The New England Journal of Medicine yesterday (18 Mar 2009) released before their scheduled publication date two large studies on prostate cancer screening. Both were relatively long (around 10 years) and were attempting to evaluate the usefulness of the PSA blood test, which we routinely do annually on own men over age 50.
To quickly summarize, one study (Mortality Results from a Randomized Prostate-Cancer Screening Trial) suggested there was no real mortality benefit to the screening and therefore the adverse effects of surgery or other treatment on men for high PSA were generally unwarranted.
The other (Screening and Prostate-Cancer Mortality in a Randomized European Study) looked at rather similar populations and concluded that PSA screening reduced the likelihood of death from prostate cancer by 20%, but was hardly a ringing endorsement of the process since it found substantial dangers of overdiagnosis.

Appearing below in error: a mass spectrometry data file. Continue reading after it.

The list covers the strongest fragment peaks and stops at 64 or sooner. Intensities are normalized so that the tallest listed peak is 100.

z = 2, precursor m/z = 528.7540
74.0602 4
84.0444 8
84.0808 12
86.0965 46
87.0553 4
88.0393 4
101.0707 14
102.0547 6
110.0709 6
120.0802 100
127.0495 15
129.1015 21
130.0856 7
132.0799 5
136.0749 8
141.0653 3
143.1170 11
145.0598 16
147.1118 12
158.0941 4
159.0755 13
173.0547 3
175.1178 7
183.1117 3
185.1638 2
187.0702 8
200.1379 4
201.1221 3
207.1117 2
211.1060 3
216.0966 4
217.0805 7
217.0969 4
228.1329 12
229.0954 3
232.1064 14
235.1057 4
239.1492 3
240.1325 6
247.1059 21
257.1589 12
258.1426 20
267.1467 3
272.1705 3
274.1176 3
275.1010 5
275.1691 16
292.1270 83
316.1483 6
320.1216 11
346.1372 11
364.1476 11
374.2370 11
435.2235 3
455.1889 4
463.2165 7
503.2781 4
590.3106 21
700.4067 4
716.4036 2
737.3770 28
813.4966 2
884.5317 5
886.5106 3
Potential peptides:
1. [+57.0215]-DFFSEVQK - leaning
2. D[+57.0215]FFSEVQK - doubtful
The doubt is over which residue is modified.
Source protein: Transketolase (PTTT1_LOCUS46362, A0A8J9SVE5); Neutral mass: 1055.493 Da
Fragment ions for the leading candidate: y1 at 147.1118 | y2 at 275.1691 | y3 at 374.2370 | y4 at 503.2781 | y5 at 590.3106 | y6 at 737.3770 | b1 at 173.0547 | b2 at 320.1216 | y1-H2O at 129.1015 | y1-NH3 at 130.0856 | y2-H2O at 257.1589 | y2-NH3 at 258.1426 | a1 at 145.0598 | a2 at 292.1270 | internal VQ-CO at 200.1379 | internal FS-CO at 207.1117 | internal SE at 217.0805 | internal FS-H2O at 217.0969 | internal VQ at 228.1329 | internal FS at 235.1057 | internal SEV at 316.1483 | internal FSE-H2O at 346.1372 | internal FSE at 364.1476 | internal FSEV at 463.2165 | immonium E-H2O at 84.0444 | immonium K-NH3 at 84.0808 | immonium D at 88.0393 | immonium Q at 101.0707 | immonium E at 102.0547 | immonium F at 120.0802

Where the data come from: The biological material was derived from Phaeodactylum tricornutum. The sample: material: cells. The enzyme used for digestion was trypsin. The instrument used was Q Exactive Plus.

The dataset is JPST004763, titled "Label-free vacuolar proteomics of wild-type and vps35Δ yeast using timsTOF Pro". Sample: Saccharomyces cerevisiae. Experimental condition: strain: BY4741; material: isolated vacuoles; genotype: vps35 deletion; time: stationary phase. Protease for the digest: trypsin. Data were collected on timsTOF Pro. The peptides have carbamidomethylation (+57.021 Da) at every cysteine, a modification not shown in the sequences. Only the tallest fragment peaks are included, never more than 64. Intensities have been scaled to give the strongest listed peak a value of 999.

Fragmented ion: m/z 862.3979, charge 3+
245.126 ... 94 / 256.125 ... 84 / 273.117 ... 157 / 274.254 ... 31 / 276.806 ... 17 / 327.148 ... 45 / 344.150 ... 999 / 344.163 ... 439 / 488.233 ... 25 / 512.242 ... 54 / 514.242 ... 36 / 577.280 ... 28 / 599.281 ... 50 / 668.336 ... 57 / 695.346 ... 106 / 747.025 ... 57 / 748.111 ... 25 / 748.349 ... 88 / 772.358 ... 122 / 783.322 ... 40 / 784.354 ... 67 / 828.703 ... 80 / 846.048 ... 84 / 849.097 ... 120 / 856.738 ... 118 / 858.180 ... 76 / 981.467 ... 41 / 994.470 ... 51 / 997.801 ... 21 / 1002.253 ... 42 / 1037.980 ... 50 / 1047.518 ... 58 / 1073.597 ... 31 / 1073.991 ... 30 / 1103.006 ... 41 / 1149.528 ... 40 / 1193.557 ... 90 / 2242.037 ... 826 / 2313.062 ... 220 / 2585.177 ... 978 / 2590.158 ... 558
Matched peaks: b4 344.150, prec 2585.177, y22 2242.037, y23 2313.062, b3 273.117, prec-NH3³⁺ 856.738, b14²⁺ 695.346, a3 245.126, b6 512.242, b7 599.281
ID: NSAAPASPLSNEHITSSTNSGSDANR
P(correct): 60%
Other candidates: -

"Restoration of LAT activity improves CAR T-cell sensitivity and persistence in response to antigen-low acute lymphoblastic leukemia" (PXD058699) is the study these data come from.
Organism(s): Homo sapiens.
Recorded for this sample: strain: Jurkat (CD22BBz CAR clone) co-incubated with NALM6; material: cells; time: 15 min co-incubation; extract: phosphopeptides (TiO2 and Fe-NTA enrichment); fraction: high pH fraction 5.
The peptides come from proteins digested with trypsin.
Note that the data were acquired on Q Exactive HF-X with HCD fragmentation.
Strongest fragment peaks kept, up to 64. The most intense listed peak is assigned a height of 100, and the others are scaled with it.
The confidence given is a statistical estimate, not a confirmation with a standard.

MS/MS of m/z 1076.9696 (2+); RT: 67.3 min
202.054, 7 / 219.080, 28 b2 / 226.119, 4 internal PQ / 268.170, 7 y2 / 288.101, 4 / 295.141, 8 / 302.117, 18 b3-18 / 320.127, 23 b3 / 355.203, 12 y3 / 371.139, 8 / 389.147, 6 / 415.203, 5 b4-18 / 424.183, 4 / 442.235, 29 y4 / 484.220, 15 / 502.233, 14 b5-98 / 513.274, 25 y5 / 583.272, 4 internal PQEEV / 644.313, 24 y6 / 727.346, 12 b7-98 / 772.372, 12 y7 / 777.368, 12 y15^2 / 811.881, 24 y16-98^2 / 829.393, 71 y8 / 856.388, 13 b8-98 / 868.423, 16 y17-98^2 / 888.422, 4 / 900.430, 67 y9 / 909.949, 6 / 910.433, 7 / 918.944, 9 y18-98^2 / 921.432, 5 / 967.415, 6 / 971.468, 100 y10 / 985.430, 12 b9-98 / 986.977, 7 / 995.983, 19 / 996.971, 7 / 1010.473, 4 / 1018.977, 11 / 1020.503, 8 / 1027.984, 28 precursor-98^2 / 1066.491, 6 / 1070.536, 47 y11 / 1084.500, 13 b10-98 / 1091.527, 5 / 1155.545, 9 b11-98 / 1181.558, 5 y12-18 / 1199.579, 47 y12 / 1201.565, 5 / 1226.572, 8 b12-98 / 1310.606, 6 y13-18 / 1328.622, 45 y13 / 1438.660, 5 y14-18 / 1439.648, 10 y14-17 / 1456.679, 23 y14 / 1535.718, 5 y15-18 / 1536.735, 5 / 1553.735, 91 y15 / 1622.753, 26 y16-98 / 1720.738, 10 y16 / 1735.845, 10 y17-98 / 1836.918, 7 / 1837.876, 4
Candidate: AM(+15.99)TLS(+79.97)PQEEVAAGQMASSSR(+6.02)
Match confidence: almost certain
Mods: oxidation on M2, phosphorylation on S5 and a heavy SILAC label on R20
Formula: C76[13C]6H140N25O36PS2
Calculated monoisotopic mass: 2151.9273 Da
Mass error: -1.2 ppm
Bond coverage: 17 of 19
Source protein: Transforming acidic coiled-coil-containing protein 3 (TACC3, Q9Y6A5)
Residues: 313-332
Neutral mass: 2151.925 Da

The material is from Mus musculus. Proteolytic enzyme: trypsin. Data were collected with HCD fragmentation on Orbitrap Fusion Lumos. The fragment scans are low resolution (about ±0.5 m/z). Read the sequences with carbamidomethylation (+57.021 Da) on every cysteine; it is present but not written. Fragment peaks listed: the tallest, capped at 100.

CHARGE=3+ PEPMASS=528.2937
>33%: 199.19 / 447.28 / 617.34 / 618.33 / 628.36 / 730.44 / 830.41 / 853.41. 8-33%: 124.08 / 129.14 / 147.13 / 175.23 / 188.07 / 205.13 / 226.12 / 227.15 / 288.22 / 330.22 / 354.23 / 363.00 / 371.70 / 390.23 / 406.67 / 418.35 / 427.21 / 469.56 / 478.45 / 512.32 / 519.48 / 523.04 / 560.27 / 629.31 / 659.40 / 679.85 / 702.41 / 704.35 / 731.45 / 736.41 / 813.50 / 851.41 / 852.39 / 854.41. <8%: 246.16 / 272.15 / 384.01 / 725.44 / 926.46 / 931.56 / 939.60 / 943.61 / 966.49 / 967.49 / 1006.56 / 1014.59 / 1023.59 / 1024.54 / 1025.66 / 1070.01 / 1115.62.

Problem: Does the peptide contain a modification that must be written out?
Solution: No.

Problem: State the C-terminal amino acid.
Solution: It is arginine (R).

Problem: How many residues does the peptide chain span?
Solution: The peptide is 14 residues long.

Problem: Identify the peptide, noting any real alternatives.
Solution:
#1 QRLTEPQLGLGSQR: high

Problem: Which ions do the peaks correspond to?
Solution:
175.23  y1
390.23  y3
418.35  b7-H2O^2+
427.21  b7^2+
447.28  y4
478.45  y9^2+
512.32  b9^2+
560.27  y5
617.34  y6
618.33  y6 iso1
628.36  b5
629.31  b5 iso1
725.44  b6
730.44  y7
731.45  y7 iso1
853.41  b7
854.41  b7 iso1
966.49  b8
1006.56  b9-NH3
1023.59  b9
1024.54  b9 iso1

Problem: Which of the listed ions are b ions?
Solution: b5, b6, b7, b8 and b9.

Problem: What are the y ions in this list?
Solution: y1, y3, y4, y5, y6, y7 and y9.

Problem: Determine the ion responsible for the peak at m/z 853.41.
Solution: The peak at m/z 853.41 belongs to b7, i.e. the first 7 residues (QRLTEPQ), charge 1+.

The accompanying editorial by Dr. Mike Barry from MGH, whom I know well professionally, carefully dissected the vagaries of both these studies and then more or less concluded with a pox on both their houses, summarizing that the uncertainty about the usefulness of PSA screening was still unresolved.
Kate and I need to reflect much more on these studies and what their implications might be for our practice. We should have a clear (or at least clearer) discussion ready for you sometime next week.